(iv) there is a liquidation or dissolution of the Company or all or substantially all of the assets of the Company have been sold.

(d) Code. The term “Code” means the Internal Revenue Code of 1986, as amended. A reference to any provision of the Code shall include reference to any successor provision of the Code.

(e) Committee. The term “Committee” shall have the meaning set forth in Section 1.2.

(f) Company. The term “Company” shall have the meaning set forth in Section 1.1.

(g) Effective Date. The term “Effective Date” means the date on which this Plan is approved by shareholders of the Company eligible to vote in the election of directors, by a vote sufficient to meet the requirements of Sections 162(m) (if applicable) and 422 of the Code, Rule 16b-3 under the Exchange Act (if applicable), applicable requirements under the rules of any securities exchange or automated quotation system on which the Stock may be listed or quoted, and any other laws, regulations and obligations of the Company applicable to the Plan.

 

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(h) Eligible Person. The term “Eligible Person” means any employee, officer or member of the board of directors of the Company or a Subsidiary, or any consultant or other person who performs services for the Company or any Subsidiary.

(i) Exercise Price. The term “Exercise Price” shall have the meaning set forth in Section 2.2.

(j) Fair Market Value. For purposes of determining the “Fair Market Value” of a share of Stock as of any date, the following rules shall apply:

(i) If the principal market for the Stock is a national securities exchange or the NASDAQ stock market, then the “Fair Market Value” as of that date shall be the closing sales price of the Stock on the immediately preceding trading day on the principal exchange or market on which the Stock is then listed or admitted to trading.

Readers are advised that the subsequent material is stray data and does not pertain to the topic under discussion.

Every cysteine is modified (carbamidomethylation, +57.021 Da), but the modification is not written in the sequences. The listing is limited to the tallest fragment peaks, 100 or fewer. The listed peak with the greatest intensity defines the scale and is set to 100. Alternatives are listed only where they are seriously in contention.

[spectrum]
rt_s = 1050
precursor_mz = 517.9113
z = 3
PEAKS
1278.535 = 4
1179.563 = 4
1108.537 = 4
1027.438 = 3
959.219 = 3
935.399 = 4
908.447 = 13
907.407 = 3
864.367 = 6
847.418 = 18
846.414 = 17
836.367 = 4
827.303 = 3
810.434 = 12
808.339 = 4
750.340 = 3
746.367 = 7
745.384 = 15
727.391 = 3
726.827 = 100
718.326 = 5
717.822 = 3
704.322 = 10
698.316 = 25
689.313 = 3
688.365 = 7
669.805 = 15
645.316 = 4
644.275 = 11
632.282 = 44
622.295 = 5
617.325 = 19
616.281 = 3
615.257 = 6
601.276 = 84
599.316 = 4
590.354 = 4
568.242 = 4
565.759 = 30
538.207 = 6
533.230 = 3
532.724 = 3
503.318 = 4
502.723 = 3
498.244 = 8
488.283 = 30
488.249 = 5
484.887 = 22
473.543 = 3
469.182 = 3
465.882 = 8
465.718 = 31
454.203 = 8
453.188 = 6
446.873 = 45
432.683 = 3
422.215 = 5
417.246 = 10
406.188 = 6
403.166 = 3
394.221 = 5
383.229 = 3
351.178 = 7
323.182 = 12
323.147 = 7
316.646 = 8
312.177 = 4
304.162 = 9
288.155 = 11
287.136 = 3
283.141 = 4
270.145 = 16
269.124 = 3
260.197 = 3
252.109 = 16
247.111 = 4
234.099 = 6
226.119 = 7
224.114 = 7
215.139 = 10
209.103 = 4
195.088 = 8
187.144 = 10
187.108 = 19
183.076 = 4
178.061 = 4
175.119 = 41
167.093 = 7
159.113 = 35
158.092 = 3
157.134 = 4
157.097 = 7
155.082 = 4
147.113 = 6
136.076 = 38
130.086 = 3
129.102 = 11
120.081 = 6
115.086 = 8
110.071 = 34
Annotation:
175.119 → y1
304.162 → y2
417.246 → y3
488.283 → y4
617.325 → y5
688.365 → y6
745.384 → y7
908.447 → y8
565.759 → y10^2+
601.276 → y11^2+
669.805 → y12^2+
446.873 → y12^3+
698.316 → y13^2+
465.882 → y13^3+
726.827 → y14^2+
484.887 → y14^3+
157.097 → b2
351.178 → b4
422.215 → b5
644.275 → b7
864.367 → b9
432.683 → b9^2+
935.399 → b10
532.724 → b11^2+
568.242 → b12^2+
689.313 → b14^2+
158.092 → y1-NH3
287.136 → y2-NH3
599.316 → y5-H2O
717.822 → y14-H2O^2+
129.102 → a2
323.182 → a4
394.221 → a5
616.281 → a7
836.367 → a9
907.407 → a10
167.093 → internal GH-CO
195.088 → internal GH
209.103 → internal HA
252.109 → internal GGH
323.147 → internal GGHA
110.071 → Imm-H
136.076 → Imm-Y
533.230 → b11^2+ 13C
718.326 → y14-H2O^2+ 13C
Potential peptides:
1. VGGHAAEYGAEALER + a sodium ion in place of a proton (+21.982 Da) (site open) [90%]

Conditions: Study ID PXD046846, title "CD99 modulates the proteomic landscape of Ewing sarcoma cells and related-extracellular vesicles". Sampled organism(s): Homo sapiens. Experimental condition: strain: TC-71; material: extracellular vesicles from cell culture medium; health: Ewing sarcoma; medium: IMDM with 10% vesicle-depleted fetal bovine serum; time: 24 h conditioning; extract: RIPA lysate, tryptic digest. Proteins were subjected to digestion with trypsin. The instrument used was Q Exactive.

(ii) If sale prices are not available or if the principal market for the Stock is not a national securities exchange and the Stock is not quoted on the NASDAQ stock market, the average between the highest bid and lowest asked prices for the Stock on such immediately preceding trading day as reported on the NASDAQ OTC Bulletin Board Service or by the National Quotation Bureau, Incorporated or a comparable service.

(iii) If the day is not a trading day, and as a result, paragraphs (i) and (ii) next above are inapplicable, the Fair Market Value of the Stock shall be determined as of the next earlier trading day. If paragraphs (i) and (ii) next above are otherwise inapplicable, then the Fair Market Value of the Stock shall be determined in good faith by the Committee.

(k) Incentive Stock Option. The term “Incentive Stock Option” shall have the meaning set forth in Section 2.1(a).

(l) Independent Director. The term “Independent Director” shall have the meaning set forth in Section 6.1.

(m) Non-Qualified Stock Option. The term “Non-Qualified Stock Option” shall have the meaning set forth in Section 2.1(a).

(n) Option. The term “Option shall have the meaning set forth in Section 2.1(a).

(o) Other Stock-Based Award. The term “Other Stock-Based Award” shall have the meaning set forth in Section 3.1(e).

(p) Participants. The term “Participants” shall have the meaning set forth in Section 1.2.

(q) Performance Measure. The term “Performance Measure” shall have the meaning set forth in Section 3.2(b).

(r) Performance Share Award. The term “Performance Share Award” shall have the meaning set forth in Section 3.1(b).

(s) Performance Unit Award. The term “Performance Unit Award” shall have the meaning set forth in Section 3.1(c).

(t) Plan. The term “Plan” shall have the meaning set forth in Section 1.1

(u) Restricted Stock Award. The term “Restricted Stock Award” shall have the meaning set forth in Section 3.1(d).

(v) Restricted Stock Unit Award. The term “Restricted Stock Unit Award” shall have the meaning set forth in Section 3.1(d).

(w) SAR. The term “SAR” shall have the meaning set forth in Section 2.1(b).

(x) Stock Appreciation Right. The term “Stock Appreciation Right” shall have the meaning set forth in Section 2.1(b).